I think you hit the nail on the head, Madcap. Whereas most electronic and indie music is more concerned with sonic textures, lots and lots of certain types of metal and shred is more about composition and virtuosity -- similar to the more "scholarly" genres (like jazz and classical) -- but the artists generally aren't respected in those scholarly circles like they (theoretically) should.
#12
Not so much now, I don't think.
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#13
I think metal isn't neccessarily respected an an ART form because there is a lot of garbage (get over it metalheads) in between that try and dictate the genre, as there is every genre. There are many acts that try to be more in your face, louder, and more technical then the next act. Yet there are definitely metal acts who use their technical prowess to create a work of art or defining point in music; or just simply as vehicle to express their emotions. There is definitely artistic aspects to the genre, but most acts overlook these aspects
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#15
Quote by Butt Rayge
And 'metalheads' who only listen to Pantera, A7X, BMTH and BTBAM.


Does that mean I'm not a "metalhead?"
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#17
to some degree, i think the concept of artistic merit and especially "legitimate art" is pretentious

art and entertainment is all left to interpretation isnt it? even the most consumer catering commercial tune can be quality i guess.
#19
Metal struggles to be an art form to anyone who can't take the time to look past the go to bands, such as Pantera, Metallica, and various other classic metal acts. but i don't think art is something that ever strives to be considered legitimate, which is to say they could care less if someone views them as "Art" if they really are trying to make "Art" they made it to make it.
and i say this because after countless interviews watched, articles read, and time spent thinking on the matter i came to realize that in order to make music i could play i had to enjoy it, i had to care about it, i had to stop thinking of it as something to be admired from the get go, it just has to be and from there the world will turn as it will.
metal is music, music is art, but both of these are not absolutes, merely my own opinion. someone, somewhere, more than likely hates music in all forms and thinks it is the scum of the earth (i mean odds of this exist right?), and someone out there probably thinks metal is JUST noise. does that mean it is not music, that it is not art. i personally don't think so.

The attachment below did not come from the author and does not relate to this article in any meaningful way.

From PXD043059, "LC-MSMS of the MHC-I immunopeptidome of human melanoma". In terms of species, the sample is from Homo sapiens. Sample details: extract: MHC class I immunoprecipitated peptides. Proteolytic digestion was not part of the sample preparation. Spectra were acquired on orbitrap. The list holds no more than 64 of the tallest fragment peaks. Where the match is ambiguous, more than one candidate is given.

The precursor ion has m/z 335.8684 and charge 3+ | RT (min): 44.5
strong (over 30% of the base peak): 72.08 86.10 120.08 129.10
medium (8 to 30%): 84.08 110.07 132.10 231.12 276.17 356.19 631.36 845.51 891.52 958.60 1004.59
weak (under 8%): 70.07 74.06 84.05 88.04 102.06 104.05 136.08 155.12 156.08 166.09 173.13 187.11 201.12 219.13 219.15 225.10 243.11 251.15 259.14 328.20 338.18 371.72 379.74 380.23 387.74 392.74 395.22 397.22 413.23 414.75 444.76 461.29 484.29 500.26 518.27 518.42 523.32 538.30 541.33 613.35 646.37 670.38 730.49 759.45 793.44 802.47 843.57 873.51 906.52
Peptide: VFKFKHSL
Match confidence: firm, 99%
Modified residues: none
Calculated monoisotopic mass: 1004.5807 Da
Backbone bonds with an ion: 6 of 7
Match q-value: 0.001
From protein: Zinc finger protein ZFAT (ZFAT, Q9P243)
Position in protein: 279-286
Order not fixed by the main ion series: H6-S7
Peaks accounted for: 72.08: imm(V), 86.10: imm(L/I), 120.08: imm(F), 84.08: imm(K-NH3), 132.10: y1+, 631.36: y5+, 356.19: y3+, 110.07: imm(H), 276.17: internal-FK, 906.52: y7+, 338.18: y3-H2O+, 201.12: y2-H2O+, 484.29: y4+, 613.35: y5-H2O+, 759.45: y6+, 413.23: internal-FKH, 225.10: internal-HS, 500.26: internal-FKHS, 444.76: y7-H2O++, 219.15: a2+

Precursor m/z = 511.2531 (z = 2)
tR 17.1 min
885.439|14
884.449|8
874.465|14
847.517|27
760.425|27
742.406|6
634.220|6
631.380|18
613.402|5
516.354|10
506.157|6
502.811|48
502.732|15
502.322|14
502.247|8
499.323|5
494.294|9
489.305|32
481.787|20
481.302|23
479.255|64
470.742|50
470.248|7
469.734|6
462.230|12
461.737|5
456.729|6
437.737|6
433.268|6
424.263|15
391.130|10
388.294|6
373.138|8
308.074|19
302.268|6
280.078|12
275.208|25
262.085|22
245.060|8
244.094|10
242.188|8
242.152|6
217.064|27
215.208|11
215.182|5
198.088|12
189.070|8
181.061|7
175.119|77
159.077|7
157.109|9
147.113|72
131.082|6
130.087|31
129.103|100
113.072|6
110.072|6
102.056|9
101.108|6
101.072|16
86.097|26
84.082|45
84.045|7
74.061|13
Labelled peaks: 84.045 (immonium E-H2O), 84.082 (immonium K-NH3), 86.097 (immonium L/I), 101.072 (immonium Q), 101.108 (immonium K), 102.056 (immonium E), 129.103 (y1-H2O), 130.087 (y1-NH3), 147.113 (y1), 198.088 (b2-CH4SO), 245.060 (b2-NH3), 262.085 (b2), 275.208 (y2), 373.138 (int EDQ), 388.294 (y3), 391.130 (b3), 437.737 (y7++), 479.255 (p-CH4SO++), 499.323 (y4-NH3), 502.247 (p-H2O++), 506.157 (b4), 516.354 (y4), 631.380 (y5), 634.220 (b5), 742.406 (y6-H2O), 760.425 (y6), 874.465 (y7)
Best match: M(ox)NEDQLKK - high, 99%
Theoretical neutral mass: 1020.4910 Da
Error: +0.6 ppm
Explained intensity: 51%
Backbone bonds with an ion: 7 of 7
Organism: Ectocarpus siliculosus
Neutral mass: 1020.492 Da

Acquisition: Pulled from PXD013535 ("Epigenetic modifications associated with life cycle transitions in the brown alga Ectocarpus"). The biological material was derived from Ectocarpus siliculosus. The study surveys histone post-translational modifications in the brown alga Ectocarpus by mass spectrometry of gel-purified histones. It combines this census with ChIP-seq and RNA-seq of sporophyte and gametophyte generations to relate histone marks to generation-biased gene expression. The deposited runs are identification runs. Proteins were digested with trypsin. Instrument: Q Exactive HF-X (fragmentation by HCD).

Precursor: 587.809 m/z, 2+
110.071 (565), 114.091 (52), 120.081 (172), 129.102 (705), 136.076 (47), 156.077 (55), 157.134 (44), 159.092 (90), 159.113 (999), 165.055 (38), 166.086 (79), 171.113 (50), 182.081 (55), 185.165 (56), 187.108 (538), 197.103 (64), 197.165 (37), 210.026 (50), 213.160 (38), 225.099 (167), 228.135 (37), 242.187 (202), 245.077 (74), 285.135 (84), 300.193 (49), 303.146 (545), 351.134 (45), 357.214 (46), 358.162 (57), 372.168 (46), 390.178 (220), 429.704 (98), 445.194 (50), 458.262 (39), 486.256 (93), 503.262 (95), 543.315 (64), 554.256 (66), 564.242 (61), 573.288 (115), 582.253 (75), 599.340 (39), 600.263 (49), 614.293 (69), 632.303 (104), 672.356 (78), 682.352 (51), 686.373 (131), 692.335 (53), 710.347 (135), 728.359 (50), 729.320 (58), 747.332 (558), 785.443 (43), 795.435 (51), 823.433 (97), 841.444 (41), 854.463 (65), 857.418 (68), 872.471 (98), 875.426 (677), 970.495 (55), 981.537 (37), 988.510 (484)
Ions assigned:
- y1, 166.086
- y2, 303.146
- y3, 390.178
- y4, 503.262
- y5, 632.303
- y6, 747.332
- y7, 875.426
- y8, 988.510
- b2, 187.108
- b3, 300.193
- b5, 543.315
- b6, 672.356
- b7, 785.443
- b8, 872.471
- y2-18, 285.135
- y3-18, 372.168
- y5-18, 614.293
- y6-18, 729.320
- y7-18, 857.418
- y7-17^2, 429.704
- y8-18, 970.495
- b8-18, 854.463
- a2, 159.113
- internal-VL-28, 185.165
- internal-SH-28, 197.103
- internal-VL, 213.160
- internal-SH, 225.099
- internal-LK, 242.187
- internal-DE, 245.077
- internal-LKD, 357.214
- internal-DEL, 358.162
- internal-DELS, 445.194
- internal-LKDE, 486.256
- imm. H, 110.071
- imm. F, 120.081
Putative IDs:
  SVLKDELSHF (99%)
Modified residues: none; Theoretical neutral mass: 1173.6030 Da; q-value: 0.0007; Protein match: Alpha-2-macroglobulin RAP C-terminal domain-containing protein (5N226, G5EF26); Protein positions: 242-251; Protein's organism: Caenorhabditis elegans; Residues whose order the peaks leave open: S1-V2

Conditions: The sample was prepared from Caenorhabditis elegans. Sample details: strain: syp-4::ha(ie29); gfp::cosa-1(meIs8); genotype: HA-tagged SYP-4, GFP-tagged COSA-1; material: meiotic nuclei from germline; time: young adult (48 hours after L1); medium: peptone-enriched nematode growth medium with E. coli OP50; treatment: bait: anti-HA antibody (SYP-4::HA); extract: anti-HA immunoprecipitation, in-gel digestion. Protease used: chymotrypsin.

tl;dr : it's all a matter of opinion as to whether metal is art or not.

^ the previous post may or may not be coherent, ill come back and read it later to find out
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#20
Quote by Zoot Allures
Of course, as we know there's 'real' metal, and 'fake' metal. Based upon what the person at the time decides to dislike based on how many annoying young teens like it and whatnot.


labelling "real metal" and "fake metal" is just as novelty and pretentious as labelling "legitimate art" to "non art" .
#21
Quote by Zoot Allures
Of course, as we know there's 'real' metal, and 'fake' metal. Based upon what the person at the time decides to dislike based on how many annoying young teens like it and whatnot.


Define "real metal" and "fake metal".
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#22
Quote by piratemetalhead
labelling "real metal" and "fake metal" is just as novelty and pretentious as labelling "legitimate art" to "non art" .

Exactly, usually it involves some irritating comparison between two metal bands, one being lesser known than the other and supposedly 'heavier' than the other, therefore making this band superior in every way, more tr00 as metal and all that stupid bullshit.
Quote by stealstrings
Define "real metal" and "fake metal".

i was being sarcastic. there is no 'fake metal' or 'real metal'.
Last edited by Zoot Allures at Dec 29, 2011,
#23
Quote by due 07
I think you hit the nail on the head, Madcap. Whereas most electronic and indie music is more concerned with sonic textures, lots and lots of certain types of metal and shred is more about composition and virtuosity -- similar to the more "scholarly" genres (like jazz and classical) -- but the artists generally aren't respected in those scholarly circles like they (theoretically) should.
Exactly. And like you said, theoretically they should, but although they focus on similar elements of music, does metal compare in terms of virtuosity to classical music? Or are its compositions worthy of being spoken in the same breath of classical or jazz? I picture a lot of people here would say yes, but I think a lot of classical musicians would say no.

My thoughts are that I haven't really looked into Metal enough to say that it's just as demanding in terms of virtuosity as classical music (compositionally I highly doubt Metal is on par with classical, but really it's almost not even fair to compare them compositionally), but I feel like it's never gonna be taken seriously (or it will be a long time) because its image. It's very dark, evil, and it sort of is a rejection of "appropriateness" which is very contrasting to classical. That might seem insignificant, but I feel like Arts, especially music, are sort of judged by that first impression.